Against the Steelers, Foles went 6-for-10 for 144 yards, two touchdowns, and a 143.8 passer rating. Last night, he completed 18 of 28 passes for 217 yards, two touchdowns, and a 96.9 passer rating. What he will do for an encore has now become a perpetually driving question for Eagles’ fans.
At Arizona University, he had a completion percentage higher than 63.6 percent in all three years, and, in 2011, when he threw for 4,334 yards with 28 touchdowns and a quarterback rating of 145.6, he had a 69.1 completion percentage.
On defense, the Eagles continued to struggle in the incipient stages of the contest, allowing the Patriots to convert on 7 of 11 first-half third downs. Penalties called on the defense were deflating and became the biggest culprit allowing the Patriots to extend their drives. In the first half alone, the referees called ten penalties on the Eagles for 91 yards, and, by the end of the game, the Eagles had 16 for 131 yards.
The defense held the Patriots well in the first drive of the night, capped by a nice stop by starting strong side linebacker Mychal Kendricks on Shane Vereen at the New England 16-yard line. On their second drive, though, the Patriots constructed an 11-play, 40-yard series ending with a field goal that was extended by an unnecessary roughness penalty on Darryl Tapp.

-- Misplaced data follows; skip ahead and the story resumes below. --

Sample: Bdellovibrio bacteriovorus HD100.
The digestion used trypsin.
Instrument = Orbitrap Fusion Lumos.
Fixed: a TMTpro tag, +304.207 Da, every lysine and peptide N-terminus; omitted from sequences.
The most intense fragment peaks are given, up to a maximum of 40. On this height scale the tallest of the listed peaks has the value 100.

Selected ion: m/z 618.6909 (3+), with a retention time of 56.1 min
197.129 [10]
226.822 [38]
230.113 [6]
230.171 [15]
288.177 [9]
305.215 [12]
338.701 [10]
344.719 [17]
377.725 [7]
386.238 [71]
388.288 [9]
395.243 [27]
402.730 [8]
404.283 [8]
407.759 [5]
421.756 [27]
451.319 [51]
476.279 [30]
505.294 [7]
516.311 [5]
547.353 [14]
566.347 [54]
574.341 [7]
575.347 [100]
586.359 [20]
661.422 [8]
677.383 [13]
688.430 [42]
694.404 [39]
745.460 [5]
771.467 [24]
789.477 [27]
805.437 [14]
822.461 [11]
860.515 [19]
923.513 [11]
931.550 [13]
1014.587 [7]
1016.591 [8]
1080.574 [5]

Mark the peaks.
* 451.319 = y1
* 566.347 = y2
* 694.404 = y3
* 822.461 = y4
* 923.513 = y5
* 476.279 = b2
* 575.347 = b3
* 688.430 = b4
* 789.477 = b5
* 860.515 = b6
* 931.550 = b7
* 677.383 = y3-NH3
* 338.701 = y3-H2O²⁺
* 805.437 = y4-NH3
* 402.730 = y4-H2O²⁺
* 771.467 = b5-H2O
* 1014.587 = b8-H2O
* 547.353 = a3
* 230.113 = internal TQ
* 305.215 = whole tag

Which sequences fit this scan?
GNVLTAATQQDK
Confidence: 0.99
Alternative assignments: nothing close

During the Patriots' third drive, a roughing-the-passer penalty on third and seven at the New England 23-yard line negated an ball hawking interception by Dominique Rodgers-Cromartie and allowed the Patriots to escape another third-down situation, moving them from a third and seven at the 23-yard line to a to a first and ten at the 38.
Then, after two more plays, the defense faced another third and seven, this time at the 41-yard line, and starting right defensive end Trent Cole was able to penetrate the Patriots’ offensive line, sacking Mallett for a nine-yard loss. However, a holding penalty called on Nnamdi Asomugha negated the play and set the Patriots up with a 1st and 10 on their 46-yard line.
At the end of the drive, which ended with a Patriots’ touchdown, the Eagles were called for an illegal-substitution penalty that allowed the Patriots to convert a two-point conversion instead of having to settle for one point.